Today, HCD is not only a disorder as listed in the DSM, but with the World Health Organization (WHO) as well.

The WHO publishes a regularly-updated listing, called the International Statistical Classification of Diseases and Related Health Problems (ICD). The current ICD-10 also defines HCD: A personality disorder characterized by: shallow and labile affectivity, self-dramatization, theatricality, exaggerated expression of emotions, suggestibility, egocentricity, self-indulgence, lack of consideration for others, easily hurt feelings, and continuous seeking for appreciation, excitement and attention.

Note: Both the DSM and ICD must satisfy a general personality disorder criteria prior to formal classification.

How to Cope With Drama Queens or Kings

Licensed Professional Counselor Paul Chernyak wrote a terrific article on how best to deal with the dramatic personality. His advice includes establishing boundaries, not engaging with drama, and making an effort to redirect dramatic behavior. Further, he reminds us that said behaviors may be mental illness-related — as with Bipolar Disorder as an example — and though it is not your job to find the sufferer help, he suggests to gently encourage said individual(s) to seek it out for themselves.

Perhaps most importantly, as someone who deals with an emotional exhibitionist, a neutral term I prefer to use without regard to a specific underlying cause, understand that you are under no obligation to shoulder their burden. This is another important point brought up by Paul Chernyak, LPC, in his linked article, above.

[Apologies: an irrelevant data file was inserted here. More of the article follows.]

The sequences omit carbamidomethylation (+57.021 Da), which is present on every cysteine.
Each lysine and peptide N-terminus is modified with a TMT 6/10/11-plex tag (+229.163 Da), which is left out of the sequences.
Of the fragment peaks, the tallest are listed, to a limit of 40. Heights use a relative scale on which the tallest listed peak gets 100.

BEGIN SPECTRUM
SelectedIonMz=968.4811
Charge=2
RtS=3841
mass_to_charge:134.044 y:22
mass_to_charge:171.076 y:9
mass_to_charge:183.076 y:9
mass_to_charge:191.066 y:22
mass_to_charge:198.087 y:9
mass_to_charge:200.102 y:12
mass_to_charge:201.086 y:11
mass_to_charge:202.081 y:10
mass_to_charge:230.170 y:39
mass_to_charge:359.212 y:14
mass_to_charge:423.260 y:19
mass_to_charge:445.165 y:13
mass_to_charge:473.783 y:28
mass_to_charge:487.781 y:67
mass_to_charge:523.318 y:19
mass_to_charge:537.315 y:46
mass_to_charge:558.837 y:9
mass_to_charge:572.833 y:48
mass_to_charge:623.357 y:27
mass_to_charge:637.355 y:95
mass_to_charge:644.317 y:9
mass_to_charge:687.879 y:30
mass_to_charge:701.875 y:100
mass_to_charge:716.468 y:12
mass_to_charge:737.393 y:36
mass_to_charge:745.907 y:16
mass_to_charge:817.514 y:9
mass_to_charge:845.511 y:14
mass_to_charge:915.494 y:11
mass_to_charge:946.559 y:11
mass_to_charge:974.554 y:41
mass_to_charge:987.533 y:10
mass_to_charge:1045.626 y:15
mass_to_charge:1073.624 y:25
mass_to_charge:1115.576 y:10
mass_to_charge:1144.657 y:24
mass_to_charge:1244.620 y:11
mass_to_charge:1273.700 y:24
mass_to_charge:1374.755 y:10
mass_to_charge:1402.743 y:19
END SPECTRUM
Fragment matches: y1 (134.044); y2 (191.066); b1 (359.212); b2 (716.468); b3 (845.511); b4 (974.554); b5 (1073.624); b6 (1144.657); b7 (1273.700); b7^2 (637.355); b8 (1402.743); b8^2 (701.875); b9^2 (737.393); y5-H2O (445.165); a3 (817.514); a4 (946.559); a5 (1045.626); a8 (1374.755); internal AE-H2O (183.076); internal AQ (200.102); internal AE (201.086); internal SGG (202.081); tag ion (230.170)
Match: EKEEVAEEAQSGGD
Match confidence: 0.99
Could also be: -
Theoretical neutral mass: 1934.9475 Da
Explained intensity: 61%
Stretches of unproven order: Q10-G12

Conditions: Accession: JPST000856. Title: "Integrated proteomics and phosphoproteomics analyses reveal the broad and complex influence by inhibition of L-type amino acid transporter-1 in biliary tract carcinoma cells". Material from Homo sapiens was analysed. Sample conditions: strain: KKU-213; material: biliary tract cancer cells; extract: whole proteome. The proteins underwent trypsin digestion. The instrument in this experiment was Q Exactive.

In Conclusion

Whether we refer to emotionally needy individuals as “Drama Kings” or “Drama Queens,” “emotional exhibitionists” or sufferers of HCD, the truth remains, as with all things, that there is an underlying cause in all cases. To reiterate, whether that cause is mental health-related or not, should not be your determination. Again, if you would like to do something for a sufferer, I would suggest gently asking them to seek help.

Refer this link from GoodTherapy.org for a sufferer to find an HCD specialist or therapist.

If the HCD personality does not believe they need help and yet their symptoms are overt, you may want to consider distancing yourself, if you can, from the situation.

Your life is important too, as is the preciousness of your time. There is nothing wrong with politely advising a person to find help if they want to “get better.” During our present Covid-19 pandemic, the world is full of anxiety, and many are acting out upon it. Sometimes, one who suffers simply does not consider asking for help. If your words are not taken in the spirit intended, that is no reflection on you.

If they are, you may have even saved them.

Thank you for reading.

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I am an award-winning author, screenwriter for film and television, and producer. My mission on News Break is to share socially important perspectives on both culture and pop-culture. Member of PEN America, and the WGA.

Northridge, CA